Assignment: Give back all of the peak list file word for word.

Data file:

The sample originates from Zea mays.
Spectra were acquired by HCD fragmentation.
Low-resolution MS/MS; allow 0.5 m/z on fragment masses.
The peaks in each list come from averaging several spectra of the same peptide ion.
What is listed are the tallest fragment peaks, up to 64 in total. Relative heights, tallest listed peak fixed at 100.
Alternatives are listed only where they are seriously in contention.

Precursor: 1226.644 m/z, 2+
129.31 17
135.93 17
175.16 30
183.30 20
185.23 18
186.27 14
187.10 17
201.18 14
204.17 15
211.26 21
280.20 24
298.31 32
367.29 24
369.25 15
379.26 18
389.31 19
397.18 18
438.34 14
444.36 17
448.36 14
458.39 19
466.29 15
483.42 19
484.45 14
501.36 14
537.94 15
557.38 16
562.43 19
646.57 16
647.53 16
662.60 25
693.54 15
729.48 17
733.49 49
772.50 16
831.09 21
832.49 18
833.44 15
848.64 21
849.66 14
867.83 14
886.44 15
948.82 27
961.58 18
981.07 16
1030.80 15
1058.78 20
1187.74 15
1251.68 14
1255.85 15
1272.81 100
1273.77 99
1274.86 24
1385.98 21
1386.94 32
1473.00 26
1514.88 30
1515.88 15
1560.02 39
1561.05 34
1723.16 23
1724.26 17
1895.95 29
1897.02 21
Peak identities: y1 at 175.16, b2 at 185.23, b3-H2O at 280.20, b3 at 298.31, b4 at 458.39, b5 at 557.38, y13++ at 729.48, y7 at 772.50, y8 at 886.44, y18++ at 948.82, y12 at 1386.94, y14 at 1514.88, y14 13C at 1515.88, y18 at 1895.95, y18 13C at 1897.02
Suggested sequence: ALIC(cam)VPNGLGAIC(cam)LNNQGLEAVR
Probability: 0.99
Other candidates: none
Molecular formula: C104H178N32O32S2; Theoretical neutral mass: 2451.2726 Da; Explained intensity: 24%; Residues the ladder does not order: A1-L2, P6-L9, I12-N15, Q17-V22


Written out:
The sample originates from Zea mays.
Spectra were acquired by HCD fragmentation.
Low-resolution MS/MS; allow 0.5 m/z on fragment masses.
The peaks in each list come from averaging several spectra of the same peptide ion.
What is listed are the tallest fragment peaks, up to 64 in total. Relative heights, tallest listed peak fixed at 100.
Alternatives are listed only where they are seriously in contention.

Precursor: 1226.644 m/z, 2+
129.31 17
135.93 17
175.16 30
183.30 20
185.23 18
186.27 14
187.10 17
201.18 14
204.17 15
211.26 21
280.20 24
298.31 32
367.29 24
369.25 15
379.26 18
389.31 19
397.18 18
438.34 14
444.36 17
448.36 14
458.39 19
466.29 15
483.42 19
484.45 14
501.36 14
537.94 15
557.38 16
562.43 19
646.57 16
647.53 16
662.60 25
693.54 15
729.48 17
733.49 49
772.50 16
831.09 21
832.49 18
833.44 15
848.64 21
849.66 14
867.83 14
886.44 15
948.82 27
961.58 18
981.07 16
1030.80 15
1058.78 20
1187.74 15
1251.68 14
1255.85 15
1272.81 100
1273.77 99
1274.86 24
1385.98 21
1386.94 32
1473.00 26
1514.88 30
1515.88 15
1560.02 39
1561.05 34
1723.16 23
1724.26 17
1895.95 29
1897.02 21
Peak identities: y1 at 175.16, b2 at 185.23, b3-H2O at 280.20, b3 at 298.31, b4 at 458.39, b5 at 557.38, y13++ at 729.48, y7 at 772.50, y8 at 886.44, y18++ at 948.82, y12 at 1386.94, y14 at 1514.88, y14 13C at 1515.88, y18 at 1895.95, y18 13C at 1897.02
Suggested sequence: ALIC(cam)VPNGLGAIC(cam)LNNQGLEAVR
Probability: 0.99
Other candidates: none
Molecular formula: C104H178N32O32S2; Theoretical neutral mass: 2451.2726 Da; Explained intensity: 24%; Residues the ladder does not order: A1-L2, P6-L9, I12-N15, Q17-V22